Propagated Fish in Resource Management

Recreational and Economic Benefits of Tennessee’s Reservoir and Tailwater Stocking Programs

Francis C. Fiss, Timothy N. Churchill, and William C. Reeves

doi: https://doi.org/10.47886/9781888569698.ch16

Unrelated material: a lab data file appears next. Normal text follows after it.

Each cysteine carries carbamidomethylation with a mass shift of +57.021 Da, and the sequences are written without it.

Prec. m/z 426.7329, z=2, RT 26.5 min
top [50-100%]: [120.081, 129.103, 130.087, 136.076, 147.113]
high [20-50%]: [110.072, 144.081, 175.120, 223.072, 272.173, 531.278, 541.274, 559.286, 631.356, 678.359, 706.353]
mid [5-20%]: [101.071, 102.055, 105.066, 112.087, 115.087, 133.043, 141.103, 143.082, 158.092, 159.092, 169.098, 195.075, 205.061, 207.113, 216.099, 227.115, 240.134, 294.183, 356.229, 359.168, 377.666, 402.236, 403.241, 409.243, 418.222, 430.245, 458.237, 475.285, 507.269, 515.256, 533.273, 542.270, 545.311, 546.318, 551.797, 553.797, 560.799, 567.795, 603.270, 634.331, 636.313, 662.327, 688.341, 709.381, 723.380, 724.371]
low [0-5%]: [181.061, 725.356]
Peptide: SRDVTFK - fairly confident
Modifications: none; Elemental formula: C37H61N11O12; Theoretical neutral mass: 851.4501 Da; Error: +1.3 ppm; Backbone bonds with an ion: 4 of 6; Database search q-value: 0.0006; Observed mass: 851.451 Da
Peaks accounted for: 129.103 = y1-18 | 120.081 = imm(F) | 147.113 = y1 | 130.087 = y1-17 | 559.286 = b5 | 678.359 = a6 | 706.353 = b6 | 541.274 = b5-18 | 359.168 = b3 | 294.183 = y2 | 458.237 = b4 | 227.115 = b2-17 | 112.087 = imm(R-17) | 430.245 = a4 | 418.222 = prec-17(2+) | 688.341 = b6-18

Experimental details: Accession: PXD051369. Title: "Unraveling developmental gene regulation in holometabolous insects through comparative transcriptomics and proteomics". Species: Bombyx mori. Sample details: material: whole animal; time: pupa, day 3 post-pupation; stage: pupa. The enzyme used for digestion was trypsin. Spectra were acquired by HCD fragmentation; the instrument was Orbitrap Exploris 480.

Abstract.—Nearly all rivers in Tennessee were impounded during the 20th century, altering aquatic habitats and fish communities upstream and downstream of these projects. Tennessee Wildlife Resources Agency (TWRA) has strived to maintain exceptional and diverse fisheries within the limitations of these environments. Nine TWRA hatcheries and one U.S. Fish and Wildlife Service hatchery spend about US$1.5 million annually to stock these highly altered ecosystems. In 2001, 3.6 million fish, including black bass Mictopterus spp., striped bass Morone saxatalis, hybrid striped bass (male white bass M. chrysops × female striped bass), crappie Poxomis spp., walleye Sander vitreus, sauger S. canadensis, rainbow trout Onchorhynchus mykiss, brown trout Salmo trutta, and lake trout Salvelinus namaycush were stocked into 183,675 ha of reservoirs, and 1.3 million rainbow trout, brown trout, and brook trout S. fontinalis were stocked into 203 km of tailwaters. Creel and telephone surveys conducted that year provided TWRA estimates of angler use and trip costs. Reservoir fisheries partially or completely dependent on stocking accounted for 309,854 trips annually (36.4% of estimated reservoir fishing effort) with anglers spending $14.1 million. Tailwater trout fisheries, solely supported by stocking, resulted in at least 131,929 trips annually and $4.6 million in expenditures by anglers. Stocked fisheries in altered habitats are an important component of sport fishing in Tennessee and TWRA plans to maintain these fisheries in the foreseeable future.